In the spring of 2007, UPS's Ben Swanson and Joe Parrino attended a conference on the growing problem of datacenter power consumption. One suggested remedy was to benchmark and analyze the power flowing through the datacenter. So after the conference, Swanson, the facilities department manager, and Parrino, a datacenter facilities manager, profiled their two main datacenters to learn what they could do to increase their energy efficiency and, ultimately, save money. More on CIO.com Five Ways to Find Data Center Energy Savings Good Incentives Boost Data-Center Energy Efficiency Signposts on the Road to Data Center Energy Savings
They found one crucial area to improve: their 65 computer-room air handlers. Parrino and his team found that some of their power distribution units had perforated tops. "We were losing all sorts of air through the tops of the cabinets," he says, which meant that some of the cool air circulated by the air handlers was being wasted by cooling the PDUs. They restricted the air flow through the cabinets, tested to make sure they wouldn't overheat, then turned 24 air handlers off.
The move has saved UPS 1.6 million kilowatt-hours and about $124,160 per year. And that's not all -- they also benchmarked their mechanical cooling system and were able to reduce its energy use, saving an additional $100,000 annually. The mechanical plant of these UPS datacenters consumes about half what a typical datacenter mechanical plant consumes, according to their benchmarking study, Parrino says.
Despite the potential for savings, however, most IT departments have not rushed to benchmark datacenter energy efficiency, primarily because there's no incentive to measure it, says Forrester analyst Doug Washburn. He notes that only 11 percent of IT organizations are responsible for paying their energy-related operating costs (the power bill typically goes to the facilities group). But that's changing: More CIOs are being asked to reduce energy consumption, Washburn has found, and, as a result, new metrics -- though they come with caveats -- appear to help pinpoint which areas of your datacenter can be optimized.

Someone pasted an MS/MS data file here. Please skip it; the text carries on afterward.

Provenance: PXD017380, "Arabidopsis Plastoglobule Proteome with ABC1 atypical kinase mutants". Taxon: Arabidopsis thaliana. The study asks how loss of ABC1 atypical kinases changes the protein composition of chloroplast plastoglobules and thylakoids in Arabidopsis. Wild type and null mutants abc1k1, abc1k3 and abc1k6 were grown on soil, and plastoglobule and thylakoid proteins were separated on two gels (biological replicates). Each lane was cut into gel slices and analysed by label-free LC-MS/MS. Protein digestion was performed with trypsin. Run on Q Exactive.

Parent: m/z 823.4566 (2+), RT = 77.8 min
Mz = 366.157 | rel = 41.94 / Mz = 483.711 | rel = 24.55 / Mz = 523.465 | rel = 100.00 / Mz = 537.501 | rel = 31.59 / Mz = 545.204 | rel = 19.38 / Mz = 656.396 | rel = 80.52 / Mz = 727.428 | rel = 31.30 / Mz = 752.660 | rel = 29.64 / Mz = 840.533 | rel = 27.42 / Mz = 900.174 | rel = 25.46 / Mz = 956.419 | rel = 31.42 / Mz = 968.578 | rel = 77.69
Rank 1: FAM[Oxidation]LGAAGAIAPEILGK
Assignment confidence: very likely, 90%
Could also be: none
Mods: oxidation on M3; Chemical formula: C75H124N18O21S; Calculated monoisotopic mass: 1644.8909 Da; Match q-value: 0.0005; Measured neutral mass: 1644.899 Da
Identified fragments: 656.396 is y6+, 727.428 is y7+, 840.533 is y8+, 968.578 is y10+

Two ways to benchmark
One such method of measuring energy efficiency, developed recently by the Uptime Institute, a datacenter research organization, is Corporate Average Datacenter Efficiency (CADE). This calculation multiplies the efficiency of one's technology by the efficiency of the physical facility. Uptime calculates IT efficiency by multiplying a datacenter's IT asset utilization rate by the energy efficiency of the servers. It determines the facility efficiency by calculating the amount of space used and multiplying that by the energy efficiency of the building. The higher the CADE number, the more efficient your datacenter. This method tends to be best-suited for larger businesses since those usually have the automated monitoring tools to measure server utilization, according to Uptime Institute's Executive Director Kenneth Brill.